Juvenile Aggravated Assault and Aggravated Battery
Assault and battery are very commonly used words, but are often misunderstood. The common misconception is that when somebody is assaulted, physical pain or harm has been inflicted upon them. This is not the case. As defined by Florida law, an assault consists of any words or acts that cause a reasonable person to fear that an act of violence towards them is imminent. Battery occurs when the threats are acted upon and physical harm is inflicted onto another person, while threats and acts of intimidation alone are considered to be assault. The word “aggravated” implies an extra degree of severity is associated with the crime charged. These are very serious charges, both for adults and juveniles. The violent and severe nature of the charge makes it very likely for a judge to try a juvenile accused of aggravated assault and aggravated battery in adult court. The Broward County aggravated assault and battery lawyers at The Ansara Law Firm have the experience and the unique methods necessary to properly protect the rights of any juvenile accused of these crimes.
There are several factors taken into consideration when assault and battery charges are being made. Florida law defines an aggravated assault as an assault:
- Made with a deadly weapon without intent to kill; or
- With an intent to commit a felony; or
- With intent to cause death or great bodily harm; or
- Made against a member of a protected class, such as a police officer, healthcare provider, social services worker or a pregnant, developmentally disabled, or elderly person.
Aggravated assault is a felony of the third degree, punishable by up to 5 years in prison, up to 5 years of probation and up to $5,000 in fines. Even though no act of violence need to be carried out to be considered aggravated assault, the law takes this offense very seriously because of the psychological damage that the fear of violence could cause. Free speech is protected under the First Amendment of the U.S. Constitution, however the Supreme Court has previously ruled that threats are not protected under this amendment because the law simply cannot allow for people to be making intense threats without any kind of legal repercussions for the psychological trauma inflicted upon victims. A perfect example of aggravated assault is pointing a gun at someone, even when the defendant had no intention of killing or shooting the victim, a reasonable person would experience a great deal of fear from having a gun pointed at them.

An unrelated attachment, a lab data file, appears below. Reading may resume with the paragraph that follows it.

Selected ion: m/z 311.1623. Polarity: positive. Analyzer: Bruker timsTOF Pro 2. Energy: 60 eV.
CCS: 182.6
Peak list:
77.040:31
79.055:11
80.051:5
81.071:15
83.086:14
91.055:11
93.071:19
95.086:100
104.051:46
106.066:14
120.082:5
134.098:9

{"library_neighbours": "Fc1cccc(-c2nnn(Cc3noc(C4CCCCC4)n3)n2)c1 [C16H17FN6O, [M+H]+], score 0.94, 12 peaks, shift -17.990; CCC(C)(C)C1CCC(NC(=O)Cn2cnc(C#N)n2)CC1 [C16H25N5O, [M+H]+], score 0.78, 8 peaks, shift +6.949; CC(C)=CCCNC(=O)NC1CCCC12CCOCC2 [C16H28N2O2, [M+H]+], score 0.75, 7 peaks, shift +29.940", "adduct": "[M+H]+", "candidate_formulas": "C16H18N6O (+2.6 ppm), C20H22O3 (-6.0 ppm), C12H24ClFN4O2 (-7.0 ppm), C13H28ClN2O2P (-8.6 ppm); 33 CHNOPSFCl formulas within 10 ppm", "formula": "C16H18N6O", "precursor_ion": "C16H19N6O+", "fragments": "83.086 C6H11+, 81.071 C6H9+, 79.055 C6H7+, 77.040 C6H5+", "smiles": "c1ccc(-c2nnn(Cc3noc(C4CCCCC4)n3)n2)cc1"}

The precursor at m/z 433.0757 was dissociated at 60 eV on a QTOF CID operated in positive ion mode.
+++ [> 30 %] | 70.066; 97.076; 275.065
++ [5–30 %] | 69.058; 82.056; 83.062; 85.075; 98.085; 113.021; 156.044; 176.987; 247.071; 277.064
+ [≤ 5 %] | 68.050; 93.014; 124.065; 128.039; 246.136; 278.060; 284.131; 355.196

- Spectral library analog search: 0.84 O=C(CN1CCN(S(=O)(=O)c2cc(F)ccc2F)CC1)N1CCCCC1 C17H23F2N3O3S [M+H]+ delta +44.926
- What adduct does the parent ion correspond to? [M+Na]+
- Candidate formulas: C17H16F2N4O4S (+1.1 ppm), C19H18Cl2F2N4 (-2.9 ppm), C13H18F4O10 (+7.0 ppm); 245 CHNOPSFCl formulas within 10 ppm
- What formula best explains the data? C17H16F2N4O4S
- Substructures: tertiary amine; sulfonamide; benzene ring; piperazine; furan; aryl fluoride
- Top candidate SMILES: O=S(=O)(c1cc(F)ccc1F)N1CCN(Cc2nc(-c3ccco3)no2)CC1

Similar principles apply to aggravated battery. Since we know that battery occurs when a person either touches or strikes another person against their will, what differentiates an act of simple battery from an aggravated one? Florida law defines an act of aggravated battery as:
- Intentionally or knowingly causes great bodily harm, permanent disability, or permanent disfigurement; or
- uses a deadly weapon; or
- an act of battery committed against a person who is pregnant at the time of the offense and where the offender should have known the victim was pregnant.
The term “deadly weapon” varies from incident to incident, but is based on the capacity of the instrument used to cause great bodily harm, permanent disability or disfigurement. In a recent Florida juvenile aggravated battery case, a child stabbed one of his classmates repeatedly in the back with a plastic fork. The child was originally charged with aggravated battery because the arresting officers considered the fork to be a “deadly weapon,” however in proceeding in court, the injuries sustained by the victim were very mild and the plastic fork was deemed incapable of causing “great bodily harm.” The judge sided with the defense and reduced the charge to simple battery. In another case, a woman broke a beer bottle over a man’s head during a bar fight. The woman was charged with aggravated battery, and the charge was upheld because a broken beer bottle with sharp edges could have cut the man’s eyes or face and caused him great bodily harm, permanent disability and disfigurement, therefore, rendering the beer bottle as a deadly weapon in the eyes of the law.
There are several defenses to both aggravated assault and aggravated battery. The defendant and the victim could have been mutually combative, meaning they were both engaging in combat with one another therefore making them both guilty. If an aggravated assault or battery was committed in an act of self-defense or defense of another, then it is possible for the charges to be dropped. Aggravated assault and battery charges are very serious and could be potentially life-ruining for any juvenile who receives them. Any time your child faces criminal charges, it is absolutely imperative that you retain an attorney to protect their rights and ensure that they can move past their legal issues and lead a productive adult life. That cannot happen if a juvenile has a violent criminal history if they are charged with aggravated assault and battery. The Broward County criminal defense lawyers at The Ansara Law Firm have defended hundreds of clients accused of both simple and aggravated and assault and battery. Our proven record and unique methods have established our reputation for success in the community. Don’t leave your child’s future up to the judge- call The Ansara Law Firm today.
If you, your child, or the child of a friend or loved one have recently been charged with juvenile aggravated assault and battery, call The Ansara Law Firm immediately at (954) 761-4011 to schedule a free initial consultation to discuss your legal matter.